The Ministry of Power (MoP) has released the much awaited Draft Electricity (Amendment) Bill, 2020, which proposes many critical changes to the existing Electricity Act, 2003. These amendments were essential since the electricity sector in India has been evolving with increasing non-government investments and structural changes throughout the value chain. Some of the important proposals in the bill include: establishing an Electricity Contract Enforcement Authority (ECEA) addressing contract disputes, disallowing regulatory asset creation, reducing cross-subsidies and separating state subsidies from tariff by introducing DBT, ensuring strict compliance of RPOs (and including hydro in RPO), providing legal backing to LDCs to make despatch conditional to payment security, expediting tariff adoption by regulators, proposing ‘distribution sub-licensees’ (aimed at expediting partial / complete discom privatisation), and formalising procedure for selection of members of Commissions for greater transparency.
The MoP had been working on the National Tariff Policy and this draft for the last one year, but was facing objections to some of the proposals, mainly the higher say which the Centre will have after the amendments. However, due to the financial stress emerging from Covid-19, state discoms are now facing increased liquidity concerns and lack of availability of funds at viable rates, giving GoI an upper hand in the negotiations. Another key point to note is the timeline – stakeholders, including the states, have to submit their comments within 21 days, post which a financial package will be provided. After this, the Bill will be placed in the Union Cabinet for approval and is expected to be tabled in the monsoon session of Parliament (most probably in Jul’20) for it to be passed.
Key beneficiaries: The amendments are aimed at improving the viability of the entire sector resulting in its rerating. Private players including Torrent Power and CESC will benefit on the discom privatisation front, while payment improvements will benefit gencos like NTPC, JSW Energy and other PSU gencos and transcos.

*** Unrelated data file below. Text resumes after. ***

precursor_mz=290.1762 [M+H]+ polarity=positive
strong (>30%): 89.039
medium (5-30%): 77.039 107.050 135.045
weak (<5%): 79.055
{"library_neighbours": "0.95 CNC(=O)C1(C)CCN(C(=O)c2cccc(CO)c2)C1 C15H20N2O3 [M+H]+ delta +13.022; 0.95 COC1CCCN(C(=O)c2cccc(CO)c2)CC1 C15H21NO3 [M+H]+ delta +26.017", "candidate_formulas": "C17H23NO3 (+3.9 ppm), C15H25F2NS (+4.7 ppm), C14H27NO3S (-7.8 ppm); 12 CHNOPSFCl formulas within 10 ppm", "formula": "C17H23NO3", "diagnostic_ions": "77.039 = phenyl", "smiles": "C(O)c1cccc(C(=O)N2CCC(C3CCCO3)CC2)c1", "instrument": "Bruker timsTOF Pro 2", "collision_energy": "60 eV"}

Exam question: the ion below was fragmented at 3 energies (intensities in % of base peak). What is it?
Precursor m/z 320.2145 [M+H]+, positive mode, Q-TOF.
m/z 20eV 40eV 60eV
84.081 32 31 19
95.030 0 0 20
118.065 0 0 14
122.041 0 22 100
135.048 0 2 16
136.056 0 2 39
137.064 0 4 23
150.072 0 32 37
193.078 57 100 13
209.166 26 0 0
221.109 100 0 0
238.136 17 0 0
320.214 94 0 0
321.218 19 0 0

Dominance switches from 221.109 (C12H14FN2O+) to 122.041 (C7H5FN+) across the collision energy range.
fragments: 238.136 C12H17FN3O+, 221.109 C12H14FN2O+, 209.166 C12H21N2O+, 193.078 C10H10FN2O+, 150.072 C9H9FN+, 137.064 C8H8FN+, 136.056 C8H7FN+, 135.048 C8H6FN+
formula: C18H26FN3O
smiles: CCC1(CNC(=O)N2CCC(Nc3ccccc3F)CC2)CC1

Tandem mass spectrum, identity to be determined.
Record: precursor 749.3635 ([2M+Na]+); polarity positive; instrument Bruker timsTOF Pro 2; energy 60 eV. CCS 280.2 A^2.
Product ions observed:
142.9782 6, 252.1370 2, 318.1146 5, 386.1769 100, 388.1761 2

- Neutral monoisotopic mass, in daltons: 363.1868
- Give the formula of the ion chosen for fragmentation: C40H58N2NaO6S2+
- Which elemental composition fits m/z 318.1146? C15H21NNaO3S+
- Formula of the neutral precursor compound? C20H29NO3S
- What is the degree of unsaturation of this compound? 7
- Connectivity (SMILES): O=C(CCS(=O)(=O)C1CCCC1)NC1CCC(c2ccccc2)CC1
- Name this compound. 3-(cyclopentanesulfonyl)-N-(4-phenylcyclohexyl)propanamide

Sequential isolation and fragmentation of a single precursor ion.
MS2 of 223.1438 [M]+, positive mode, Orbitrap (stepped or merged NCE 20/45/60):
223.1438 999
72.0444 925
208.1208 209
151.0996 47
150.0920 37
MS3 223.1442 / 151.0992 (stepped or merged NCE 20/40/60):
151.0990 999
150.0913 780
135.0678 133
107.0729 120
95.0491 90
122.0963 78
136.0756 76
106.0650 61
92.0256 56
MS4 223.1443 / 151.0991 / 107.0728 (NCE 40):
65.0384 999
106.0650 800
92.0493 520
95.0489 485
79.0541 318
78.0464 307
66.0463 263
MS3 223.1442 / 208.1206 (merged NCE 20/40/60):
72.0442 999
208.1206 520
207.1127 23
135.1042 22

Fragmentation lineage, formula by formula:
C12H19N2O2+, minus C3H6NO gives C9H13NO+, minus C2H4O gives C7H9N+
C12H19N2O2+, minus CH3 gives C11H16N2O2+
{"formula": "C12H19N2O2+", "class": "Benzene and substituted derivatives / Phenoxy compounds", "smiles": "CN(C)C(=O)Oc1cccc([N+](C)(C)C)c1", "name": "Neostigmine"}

Top picks: Our top picks in the sector remain NTPC and CESC
· Bill addresses several critical issues: The Bill picks up from where UDAY scheme’s timelines ended, i.e., 31st Mar’20. Even though UDAY was successful in reducing AT&C and annual discom losses, it was unable to make some key structural changes due to the concurrent nature of the sector. The Bill tries to address those crucial pending issues. Of the many proposals mentioned, we believe some of the most critical are: 1) formation of ECEA for contractual dispute resolution in a time-bound manner (ensuring sanctity of contracts, which were lately being challenged by many); 2) disallowing creation of regulatory assets, and focusing on recovering entire cost of supply in tariffs and reducing cross-subsidies (which is the biggest reason for the current discoms’ liquidity crunch as they were selling 40-45% of their volumes to industry, which contributed 65-70% of their revenues); 3) exclusion of state subsidies in tariff determination, which will pave the way for DBT for the subsidised consumers (reducing power theft); 4) inclusion of hydro in RPOs; 5) proposing distribution sub-licensees / franchisees (aimed at partial/complete privatisation, especially for discoms that are unable to reform and meet the proposed stringent criteria); 6) streamlining and simplifying selection of members of Commissions, improving transparency and independence in decision-making.
· Aimed at improving viability of the entire sector: If the Bill is passed in Parliament even with some minor changes, it will be a landmark reform as it will improve the viability of the entire sector. The proposed amendments have the potential to revive demand by reducing unscheduled power cuts by discoms due to their inability to pay for power procurement, revive the capex cycle especially in distribution, comfort investors in the sector whose confidence was shaken by the Andhra renewables PPA cancellation issue last year, provide aggrieved parties to contracts a definitive recourse, and uphold contract sanctity. Thus, the Bill has the potential to rerate the sector in a major way.
Please find attached report